Mutually reinforcing factors led to soaring food insecurity in 2020: 2021 Global Report on Food Crises Released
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The number of people around the world facing severe food insecurity skyrocketed by 20 million in 2020, according to the 2021 Global Report on Food Crises, released today. Acute food insecurity now affects at least 155 million people across 55 countries/territories, with some regions facing famine-level hunger. In light of these soaring numbers, the UN Sustainable Development Goal (SDG) of zero hunger by 2030 seems to have gotten further from reach.
The Global Report on Food Crises is prepared by 16 leading global and regional organizations belonging to the Global Network Against Food Crises, and released annually by the Food Security Information Network (FSIN), led by the UN Food and Agriculture Organization (FAO), the World Food Programme (WFP), and IFPRI. The report provides the latest estimates of severe hunger worldwide and at the country level, as well as analysis of the key drivers behind current hunger trends, to help humanitarian aid organizations and development organizations better coordinate to address the root causes of food crises. The data come mainly from the Integrated Food Security Phase Classification (IPC) and the Cadre Harmonisé (CH). The 2021 report monitors food insecurity in 55 countries/territories vulnerable to food crises and provides in-depth analysis of causes of severe food insecurity for 34 countries.
Global food insecurity has been on the rise annually since the GRFC’s inception in 2017. In the 39 countries covered by the report since that year, the number of people in IPC/CH Phase 3 (Crisis) level hunger or above grew from 94 million to 147 million. In 2020, 28 million people across 38 countries faced IPC /CH Phase 4 (Emergency) level food insecurity, requiring urgent humanitarian aid.
As in previous years, conflict and extreme weather events formed the major drivers of hunger worldwide. Conflict was behind food crises in 23 of the covered countries, driving almost 100 million people into IPC/CH Phase 3 or above food insecurity. Severe or abnormal weather events – heavy rains, flooding, and tropical storms – accounted for 16 million people in Phase 3 food insecurity across 15 countries.
In 2020, however, these pre-existing factors were exacerbated by the COVID-19 pandemic. The economic shocks caused by the pandemic and associated policy measures (lockdowns, restrictions of movement, closure of street markets, etc.) led to loss of employment and incomes. These impacts have been worst in poor countries and in countries already facing conflict or instability. Economic shocks, including those caused by the COVID-19 pandemic, drove over 40 million people across 17 countries into Phase 3 food insecurity – up from 24 million people in eight countries in 2019.
Six of the ten countries experiencing the worst food crises were in Africa: the Democratic Republic of the Congo, the Sudan, northern Nigeria, Ethiopia, South Sudan, and Zimbabwe. The Syrian Arab Republic, Yemen, Haiti, and Afghanistan also faced the most severe food crises in 2020. These crises are also forecast to continue through 2021. The Democratic Republic of the Congo, Yemen, Afghanistan, Ethiopia, and northern Nigeria are each expected to see at least 12 million people suffering from Phase 3 food insecurity. In addition, an estimated 155,000 people in South Sudan and Yemen are expected to face IPC Phase 5 (Catastrophe) level food insecurity through mid-2021.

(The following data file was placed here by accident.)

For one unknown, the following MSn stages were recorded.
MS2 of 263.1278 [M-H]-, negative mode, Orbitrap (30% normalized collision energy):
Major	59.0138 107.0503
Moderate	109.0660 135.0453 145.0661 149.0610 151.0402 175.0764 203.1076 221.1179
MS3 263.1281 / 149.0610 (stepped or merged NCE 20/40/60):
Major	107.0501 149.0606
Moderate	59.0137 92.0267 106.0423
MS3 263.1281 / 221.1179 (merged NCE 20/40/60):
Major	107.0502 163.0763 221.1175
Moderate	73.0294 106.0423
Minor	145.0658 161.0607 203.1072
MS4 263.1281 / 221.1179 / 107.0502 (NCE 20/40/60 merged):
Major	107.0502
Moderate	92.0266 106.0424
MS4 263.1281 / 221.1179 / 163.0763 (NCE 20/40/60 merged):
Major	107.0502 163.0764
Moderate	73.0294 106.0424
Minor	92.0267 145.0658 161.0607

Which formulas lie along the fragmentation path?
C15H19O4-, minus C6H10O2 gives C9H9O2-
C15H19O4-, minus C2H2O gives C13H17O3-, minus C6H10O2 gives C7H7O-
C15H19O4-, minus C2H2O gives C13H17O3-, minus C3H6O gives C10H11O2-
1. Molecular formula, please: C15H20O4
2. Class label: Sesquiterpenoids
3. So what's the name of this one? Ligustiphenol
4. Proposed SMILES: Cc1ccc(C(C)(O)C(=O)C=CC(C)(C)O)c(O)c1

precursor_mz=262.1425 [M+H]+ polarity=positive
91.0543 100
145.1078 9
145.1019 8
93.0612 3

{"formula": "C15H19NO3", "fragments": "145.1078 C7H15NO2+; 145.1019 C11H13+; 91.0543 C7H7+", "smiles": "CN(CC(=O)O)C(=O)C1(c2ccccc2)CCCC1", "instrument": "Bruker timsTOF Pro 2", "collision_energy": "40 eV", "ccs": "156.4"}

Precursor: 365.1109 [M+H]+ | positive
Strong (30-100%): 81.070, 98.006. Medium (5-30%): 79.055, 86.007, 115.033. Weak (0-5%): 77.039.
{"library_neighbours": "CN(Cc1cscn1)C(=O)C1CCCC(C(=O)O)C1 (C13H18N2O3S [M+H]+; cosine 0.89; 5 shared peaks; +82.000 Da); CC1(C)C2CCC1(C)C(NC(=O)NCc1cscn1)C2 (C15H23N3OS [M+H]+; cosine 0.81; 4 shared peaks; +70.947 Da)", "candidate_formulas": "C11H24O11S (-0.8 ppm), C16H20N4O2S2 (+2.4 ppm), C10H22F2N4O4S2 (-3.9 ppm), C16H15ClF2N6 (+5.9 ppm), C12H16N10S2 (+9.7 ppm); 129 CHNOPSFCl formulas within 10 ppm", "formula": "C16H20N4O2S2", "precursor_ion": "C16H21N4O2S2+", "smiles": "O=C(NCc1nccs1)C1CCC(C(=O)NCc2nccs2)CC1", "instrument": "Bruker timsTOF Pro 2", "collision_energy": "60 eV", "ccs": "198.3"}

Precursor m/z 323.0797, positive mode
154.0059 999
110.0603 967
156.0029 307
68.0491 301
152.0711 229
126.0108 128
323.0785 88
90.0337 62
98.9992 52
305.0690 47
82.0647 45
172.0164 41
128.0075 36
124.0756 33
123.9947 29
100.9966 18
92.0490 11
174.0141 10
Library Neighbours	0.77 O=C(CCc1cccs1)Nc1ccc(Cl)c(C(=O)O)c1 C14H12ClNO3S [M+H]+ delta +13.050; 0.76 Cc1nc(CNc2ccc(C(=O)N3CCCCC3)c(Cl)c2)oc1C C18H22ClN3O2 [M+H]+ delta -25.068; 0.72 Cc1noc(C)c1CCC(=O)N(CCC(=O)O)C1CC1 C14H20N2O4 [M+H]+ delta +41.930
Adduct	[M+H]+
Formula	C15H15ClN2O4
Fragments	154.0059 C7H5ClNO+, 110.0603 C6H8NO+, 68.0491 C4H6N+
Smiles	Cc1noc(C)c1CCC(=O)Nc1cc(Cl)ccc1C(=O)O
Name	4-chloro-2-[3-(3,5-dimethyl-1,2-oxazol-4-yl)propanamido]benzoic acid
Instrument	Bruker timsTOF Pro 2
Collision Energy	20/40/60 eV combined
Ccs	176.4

Between 2019 and 2020, twelve countries saw the largest increases in Phase 3 or above food insecurity: the Democratic Republic of the Congo, northern Nigeria, the Sudan and the Syrian Arab Republic. Other countries that saw a major increase were Afghanistan, Burkina Faso, Burundi, Cameroon, Honduras, Mozambique, Sierra Leone, and Uganda.
According to the GRFC, the world will continue to face new and continuing food crises. The drivers of these crises – conflict, extreme weather, and economic shocks – are often mutually reinforcing, creating a cycle of instability and worsening hunger and economic outcomes. As with the outcomes seen in 2020, the impacts are expected to be worst in already poor or unstable countries. The report forecasts Southern and Western Africa will continue to be negatively affected by economic shocks, particularly those related to COVID-19. The Horn of Africa will continue to face weather-related crises, including forecast drier-than-average conditions and the threat of pests like the 2020 desert locust infestation, which will crop and livestock production, incomes, and consumption. In multiple regions, including Central America, Syria, and Bangladesh, ongoing conflict will drive increased population displacement and migration.
The stark findings in the 2021 GRFC highlight the need for urgent, coordinated efforts to address all of the drivers of food insecurity. This includes strengthening and transforming global, regional, and local food systems to be more inclusive and sustainable, and enhancing populations’ resilience to future shocks like the COVID-19 pandemic. Only by recognizing how conflict, extreme weather, and economic shocks reinforce one another and tackling these factors in tandem can we get back on track to achieving the SDG goal of zero hunger.